Retrospective Review: "There is nothing equal to it in the whole circle of critical exposition, nothing which is at once so judicious, yet so poetical; so inimitable, yet so easy. What has been said of the criticisms of Longinus may, with much more justice, be applied to this composition, that it is itself a living exemplification of the highest excellence of the art it treats of. To those who can read it without feelings of delight and admiration, we can only apply the malediction against the contemners of poesie, with which Sir Philip Sidney concludes it" 2 (1820) 5.
Samuel Taylor Coleridge: "His apology for poetry appeared at a most dark and inauspicious season; yet that stream of sweetly-uttered knowledge, to employ his own words, did not flow in vain; those high-erected thoughts found echoes in other hearts. Of the dignified and Christian strain of his eloquence, you have only to open his Defence to be convinced. The harp of Sion has never been lauded in more glowing or beautiful eulogies" 1833; in Robert Aris Willmott, "S. T. Coleridge at Trinity" in Conversations at Cambridge (1836) 36.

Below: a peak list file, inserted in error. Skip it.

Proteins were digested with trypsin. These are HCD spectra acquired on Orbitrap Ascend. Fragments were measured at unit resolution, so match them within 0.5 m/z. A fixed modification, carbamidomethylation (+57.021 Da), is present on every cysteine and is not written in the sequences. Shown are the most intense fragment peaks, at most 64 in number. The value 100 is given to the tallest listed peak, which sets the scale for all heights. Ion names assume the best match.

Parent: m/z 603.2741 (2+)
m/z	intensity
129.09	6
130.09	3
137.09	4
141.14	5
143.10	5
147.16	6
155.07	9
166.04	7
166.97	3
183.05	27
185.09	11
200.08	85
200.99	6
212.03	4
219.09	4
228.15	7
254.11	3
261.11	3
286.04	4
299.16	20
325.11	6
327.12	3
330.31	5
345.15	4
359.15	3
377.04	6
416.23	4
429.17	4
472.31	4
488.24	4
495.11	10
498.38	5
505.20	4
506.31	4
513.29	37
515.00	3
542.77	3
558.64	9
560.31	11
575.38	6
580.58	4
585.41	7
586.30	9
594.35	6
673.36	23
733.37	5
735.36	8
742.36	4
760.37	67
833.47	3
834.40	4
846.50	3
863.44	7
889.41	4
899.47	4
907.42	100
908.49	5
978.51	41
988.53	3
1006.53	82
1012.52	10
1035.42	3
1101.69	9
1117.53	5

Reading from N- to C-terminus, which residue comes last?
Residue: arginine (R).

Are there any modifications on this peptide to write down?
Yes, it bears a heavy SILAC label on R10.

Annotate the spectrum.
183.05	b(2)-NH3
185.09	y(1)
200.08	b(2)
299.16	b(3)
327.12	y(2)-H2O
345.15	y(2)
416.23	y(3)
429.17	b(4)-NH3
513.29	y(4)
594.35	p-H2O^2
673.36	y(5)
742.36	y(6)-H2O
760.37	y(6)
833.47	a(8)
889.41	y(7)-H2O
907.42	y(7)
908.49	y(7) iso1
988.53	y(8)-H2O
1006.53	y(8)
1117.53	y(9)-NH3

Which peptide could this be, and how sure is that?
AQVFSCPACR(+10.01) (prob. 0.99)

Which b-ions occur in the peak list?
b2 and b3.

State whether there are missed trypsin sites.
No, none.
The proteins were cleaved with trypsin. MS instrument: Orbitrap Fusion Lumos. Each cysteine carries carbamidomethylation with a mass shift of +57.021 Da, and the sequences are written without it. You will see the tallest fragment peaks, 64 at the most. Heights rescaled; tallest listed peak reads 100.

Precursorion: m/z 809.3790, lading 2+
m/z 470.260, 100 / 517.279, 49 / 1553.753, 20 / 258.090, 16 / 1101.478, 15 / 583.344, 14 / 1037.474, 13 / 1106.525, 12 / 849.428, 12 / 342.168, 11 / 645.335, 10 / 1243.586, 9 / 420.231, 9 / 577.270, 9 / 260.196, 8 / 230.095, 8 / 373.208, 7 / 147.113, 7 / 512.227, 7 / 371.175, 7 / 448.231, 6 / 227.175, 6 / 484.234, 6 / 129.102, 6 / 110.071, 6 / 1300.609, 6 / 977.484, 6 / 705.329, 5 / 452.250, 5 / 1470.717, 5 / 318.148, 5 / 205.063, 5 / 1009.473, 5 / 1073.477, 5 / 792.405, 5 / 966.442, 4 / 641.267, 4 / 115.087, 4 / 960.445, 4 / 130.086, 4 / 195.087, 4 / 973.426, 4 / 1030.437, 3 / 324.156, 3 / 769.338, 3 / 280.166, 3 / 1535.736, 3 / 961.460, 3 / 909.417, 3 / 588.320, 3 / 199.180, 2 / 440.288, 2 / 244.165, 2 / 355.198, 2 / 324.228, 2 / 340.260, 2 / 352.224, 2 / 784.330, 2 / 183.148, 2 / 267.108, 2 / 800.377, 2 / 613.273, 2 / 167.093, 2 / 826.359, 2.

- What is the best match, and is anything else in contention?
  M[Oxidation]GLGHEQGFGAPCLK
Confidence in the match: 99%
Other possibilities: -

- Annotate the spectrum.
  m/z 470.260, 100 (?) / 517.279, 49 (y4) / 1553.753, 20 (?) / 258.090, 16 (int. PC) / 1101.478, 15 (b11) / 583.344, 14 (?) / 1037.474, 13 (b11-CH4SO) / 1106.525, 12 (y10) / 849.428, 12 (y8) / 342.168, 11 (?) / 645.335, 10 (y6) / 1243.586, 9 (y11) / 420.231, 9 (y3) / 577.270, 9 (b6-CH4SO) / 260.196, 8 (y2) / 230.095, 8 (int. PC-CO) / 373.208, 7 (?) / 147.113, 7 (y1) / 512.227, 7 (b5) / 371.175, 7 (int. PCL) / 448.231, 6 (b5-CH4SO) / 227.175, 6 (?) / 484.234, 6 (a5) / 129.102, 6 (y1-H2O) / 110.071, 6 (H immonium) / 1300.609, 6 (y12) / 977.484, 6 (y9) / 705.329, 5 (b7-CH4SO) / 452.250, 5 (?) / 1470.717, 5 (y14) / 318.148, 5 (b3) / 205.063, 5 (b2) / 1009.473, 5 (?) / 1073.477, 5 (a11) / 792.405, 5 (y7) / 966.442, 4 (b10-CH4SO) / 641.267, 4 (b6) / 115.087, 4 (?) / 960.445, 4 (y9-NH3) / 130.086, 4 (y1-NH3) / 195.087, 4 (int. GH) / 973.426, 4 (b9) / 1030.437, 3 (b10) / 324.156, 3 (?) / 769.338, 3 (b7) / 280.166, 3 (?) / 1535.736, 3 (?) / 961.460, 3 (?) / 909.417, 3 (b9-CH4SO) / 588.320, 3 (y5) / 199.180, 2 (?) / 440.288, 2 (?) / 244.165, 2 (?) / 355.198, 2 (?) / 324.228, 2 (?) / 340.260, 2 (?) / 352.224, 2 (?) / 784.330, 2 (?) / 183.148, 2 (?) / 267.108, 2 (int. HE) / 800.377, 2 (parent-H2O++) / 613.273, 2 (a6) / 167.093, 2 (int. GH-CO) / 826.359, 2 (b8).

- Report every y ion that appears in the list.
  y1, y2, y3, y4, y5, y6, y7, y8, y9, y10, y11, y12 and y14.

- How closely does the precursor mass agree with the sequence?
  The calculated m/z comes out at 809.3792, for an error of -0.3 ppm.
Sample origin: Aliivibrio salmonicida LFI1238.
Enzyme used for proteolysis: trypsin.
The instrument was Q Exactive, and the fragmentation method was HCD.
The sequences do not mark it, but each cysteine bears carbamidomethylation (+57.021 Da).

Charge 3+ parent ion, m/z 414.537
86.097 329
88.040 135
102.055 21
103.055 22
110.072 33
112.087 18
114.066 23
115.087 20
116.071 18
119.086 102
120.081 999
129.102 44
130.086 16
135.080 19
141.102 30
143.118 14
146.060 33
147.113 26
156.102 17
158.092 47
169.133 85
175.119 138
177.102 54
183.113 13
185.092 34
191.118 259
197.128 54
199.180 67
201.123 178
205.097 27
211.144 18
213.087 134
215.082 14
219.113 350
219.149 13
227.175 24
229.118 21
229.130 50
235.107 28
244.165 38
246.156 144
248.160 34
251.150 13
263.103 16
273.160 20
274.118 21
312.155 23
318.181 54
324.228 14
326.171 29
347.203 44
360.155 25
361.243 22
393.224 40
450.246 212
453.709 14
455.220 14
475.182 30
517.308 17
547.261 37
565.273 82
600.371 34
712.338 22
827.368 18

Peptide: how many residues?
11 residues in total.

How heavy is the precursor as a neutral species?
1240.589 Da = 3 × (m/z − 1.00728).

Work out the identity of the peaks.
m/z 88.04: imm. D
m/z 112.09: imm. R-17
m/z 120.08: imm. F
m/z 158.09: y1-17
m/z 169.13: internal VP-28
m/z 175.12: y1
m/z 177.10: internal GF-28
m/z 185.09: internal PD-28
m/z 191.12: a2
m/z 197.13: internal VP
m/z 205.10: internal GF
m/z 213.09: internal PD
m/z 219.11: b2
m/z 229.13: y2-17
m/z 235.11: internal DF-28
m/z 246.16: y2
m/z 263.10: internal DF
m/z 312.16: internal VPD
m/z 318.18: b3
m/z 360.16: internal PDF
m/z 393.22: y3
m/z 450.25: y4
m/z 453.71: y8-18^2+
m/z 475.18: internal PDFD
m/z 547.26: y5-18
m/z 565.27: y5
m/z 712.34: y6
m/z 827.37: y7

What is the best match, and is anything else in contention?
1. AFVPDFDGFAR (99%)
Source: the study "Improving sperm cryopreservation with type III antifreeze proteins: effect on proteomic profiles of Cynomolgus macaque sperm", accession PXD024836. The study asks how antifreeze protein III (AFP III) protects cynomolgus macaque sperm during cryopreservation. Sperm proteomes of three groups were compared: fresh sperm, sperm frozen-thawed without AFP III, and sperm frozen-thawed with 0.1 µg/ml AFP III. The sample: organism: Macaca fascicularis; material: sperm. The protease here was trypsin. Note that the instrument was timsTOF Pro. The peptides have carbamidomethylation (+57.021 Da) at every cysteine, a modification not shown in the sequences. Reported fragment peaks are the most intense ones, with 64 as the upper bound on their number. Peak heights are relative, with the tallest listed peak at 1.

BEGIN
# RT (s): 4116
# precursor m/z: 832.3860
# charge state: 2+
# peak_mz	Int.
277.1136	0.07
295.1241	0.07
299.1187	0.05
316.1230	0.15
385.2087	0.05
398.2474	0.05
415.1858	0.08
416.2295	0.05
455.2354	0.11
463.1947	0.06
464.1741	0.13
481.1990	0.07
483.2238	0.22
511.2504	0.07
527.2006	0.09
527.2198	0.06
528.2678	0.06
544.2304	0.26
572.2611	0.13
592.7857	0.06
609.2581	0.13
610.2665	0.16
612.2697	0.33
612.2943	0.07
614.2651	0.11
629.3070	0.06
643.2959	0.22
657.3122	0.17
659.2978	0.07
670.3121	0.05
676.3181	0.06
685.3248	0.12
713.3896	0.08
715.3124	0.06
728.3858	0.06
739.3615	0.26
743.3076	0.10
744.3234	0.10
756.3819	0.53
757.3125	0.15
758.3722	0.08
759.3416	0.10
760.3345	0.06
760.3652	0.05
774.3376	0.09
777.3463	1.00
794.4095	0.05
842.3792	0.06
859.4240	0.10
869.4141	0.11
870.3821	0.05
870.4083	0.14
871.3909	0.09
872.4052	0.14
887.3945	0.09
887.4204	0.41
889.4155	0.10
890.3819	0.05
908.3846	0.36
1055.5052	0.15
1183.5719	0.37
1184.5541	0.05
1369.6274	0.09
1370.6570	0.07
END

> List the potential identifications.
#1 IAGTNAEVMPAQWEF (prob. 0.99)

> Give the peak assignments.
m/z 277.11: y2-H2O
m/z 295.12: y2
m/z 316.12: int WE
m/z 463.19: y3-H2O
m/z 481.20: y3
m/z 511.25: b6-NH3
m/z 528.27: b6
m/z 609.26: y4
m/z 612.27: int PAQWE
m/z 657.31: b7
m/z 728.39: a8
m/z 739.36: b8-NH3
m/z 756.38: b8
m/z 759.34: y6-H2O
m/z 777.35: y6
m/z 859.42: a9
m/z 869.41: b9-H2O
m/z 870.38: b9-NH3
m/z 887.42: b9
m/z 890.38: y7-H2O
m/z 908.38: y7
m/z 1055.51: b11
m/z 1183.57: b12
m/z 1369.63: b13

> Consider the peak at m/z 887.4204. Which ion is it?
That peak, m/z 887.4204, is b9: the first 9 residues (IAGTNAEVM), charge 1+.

Henry Hallam: "The great praise of Sidney in this treatise is, that he has shown the capacity of the English language for spirit, variety, gracious idiom, and masculine firmness" Literature of Europe (1837-39, 1882) 2:290.
John Payne Collier: "Spenser merely subscribed his poetical dedication of the Shepheardes Calender Immerito; and his young patron, speaking of the work in his Defence of Poesie (first published eight or nine years after the death of its author) says nothing to disturb the poet's incognito.... Perhaps Sidney felt some reserve in applauding too highly a work dedicated to himself, as stated in large type on the title-page; but, on the other hand, it was Sidney's own error to be too imitative of existing examples, and therefore to be afraid of 'Things unattempted yet in prose or rhyme'" Poetical Works of Spenser (1862; 1875) 1:xxxi-ii.